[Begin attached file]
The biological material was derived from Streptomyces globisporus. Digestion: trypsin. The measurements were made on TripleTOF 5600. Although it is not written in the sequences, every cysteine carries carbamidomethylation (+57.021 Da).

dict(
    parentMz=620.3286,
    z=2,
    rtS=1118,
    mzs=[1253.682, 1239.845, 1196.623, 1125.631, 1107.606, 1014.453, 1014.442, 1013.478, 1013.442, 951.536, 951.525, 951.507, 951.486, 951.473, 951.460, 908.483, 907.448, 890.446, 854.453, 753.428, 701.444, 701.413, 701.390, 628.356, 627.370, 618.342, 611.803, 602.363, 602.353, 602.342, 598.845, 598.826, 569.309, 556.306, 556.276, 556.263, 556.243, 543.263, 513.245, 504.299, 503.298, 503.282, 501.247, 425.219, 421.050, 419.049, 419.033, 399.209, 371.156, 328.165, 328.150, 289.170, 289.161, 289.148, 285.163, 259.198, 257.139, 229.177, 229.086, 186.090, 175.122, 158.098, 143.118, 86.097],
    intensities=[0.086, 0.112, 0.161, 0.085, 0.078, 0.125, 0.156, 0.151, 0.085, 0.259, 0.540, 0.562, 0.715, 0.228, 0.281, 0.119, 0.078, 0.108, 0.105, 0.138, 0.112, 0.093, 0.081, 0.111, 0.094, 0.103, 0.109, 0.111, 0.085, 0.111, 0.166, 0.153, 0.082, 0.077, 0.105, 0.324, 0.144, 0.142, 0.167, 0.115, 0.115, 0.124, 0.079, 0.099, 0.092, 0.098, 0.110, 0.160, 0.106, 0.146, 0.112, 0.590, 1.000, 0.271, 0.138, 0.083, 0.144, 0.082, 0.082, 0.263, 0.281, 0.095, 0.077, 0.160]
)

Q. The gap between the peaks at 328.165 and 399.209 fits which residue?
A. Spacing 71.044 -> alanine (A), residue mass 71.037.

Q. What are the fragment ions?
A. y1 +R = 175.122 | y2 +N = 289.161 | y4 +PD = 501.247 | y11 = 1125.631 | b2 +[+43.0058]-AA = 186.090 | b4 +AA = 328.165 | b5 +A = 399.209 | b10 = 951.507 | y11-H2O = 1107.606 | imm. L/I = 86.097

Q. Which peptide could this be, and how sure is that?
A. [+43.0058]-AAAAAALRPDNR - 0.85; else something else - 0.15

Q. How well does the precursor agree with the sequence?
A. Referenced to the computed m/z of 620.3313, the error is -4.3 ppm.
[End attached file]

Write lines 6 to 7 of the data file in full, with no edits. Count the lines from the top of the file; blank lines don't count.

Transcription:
    mzs=[1253.682, 1239.845, 1196.623, 1125.631, 1107.606, 1014.453, 1014.442, 1013.478, 1013.442, 951.536, 951.525, 951.507, 951.486, 951.473, 951.460, 908.483, 907.448, 890.446, 854.453, 753.428, 701.444, 701.413, 701.390, 628.356, 627.370, 618.342, 611.803, 602.363, 602.353, 602.342, 598.845, 598.826, 569.309, 556.306, 556.276, 556.263, 556.243, 543.263, 513.245, 504.299, 503.298, 503.282, 501.247, 425.219, 421.050, 419.049, 419.033, 399.209, 371.156, 328.165, 328.150, 289.170, 289.161, 289.148, 285.163, 259.198, 257.139, 229.177, 229.086, 186.090, 175.122, 158.098, 143.118, 86.097],
    intensities=[0.086, 0.112, 0.161, 0.085, 0.078, 0.125, 0.156, 0.151, 0.085, 0.259, 0.540, 0.562, 0.715, 0.228, 0.281, 0.119, 0.078, 0.108, 0.105, 0.138, 0.112, 0.093, 0.081, 0.111, 0.094, 0.103, 0.109, 0.111, 0.085, 0.111, 0.166, 0.153, 0.082, 0.077, 0.105, 0.324, 0.144, 0.142, 0.167, 0.115, 0.115, 0.124, 0.079, 0.099, 0.092, 0.098, 0.110, 0.160, 0.106, 0.146, 0.112, 0.590, 1.000, 0.271, 0.138, 0.083, 0.144, 0.082, 0.082, 0.263, 0.281, 0.095, 0.077, 0.160]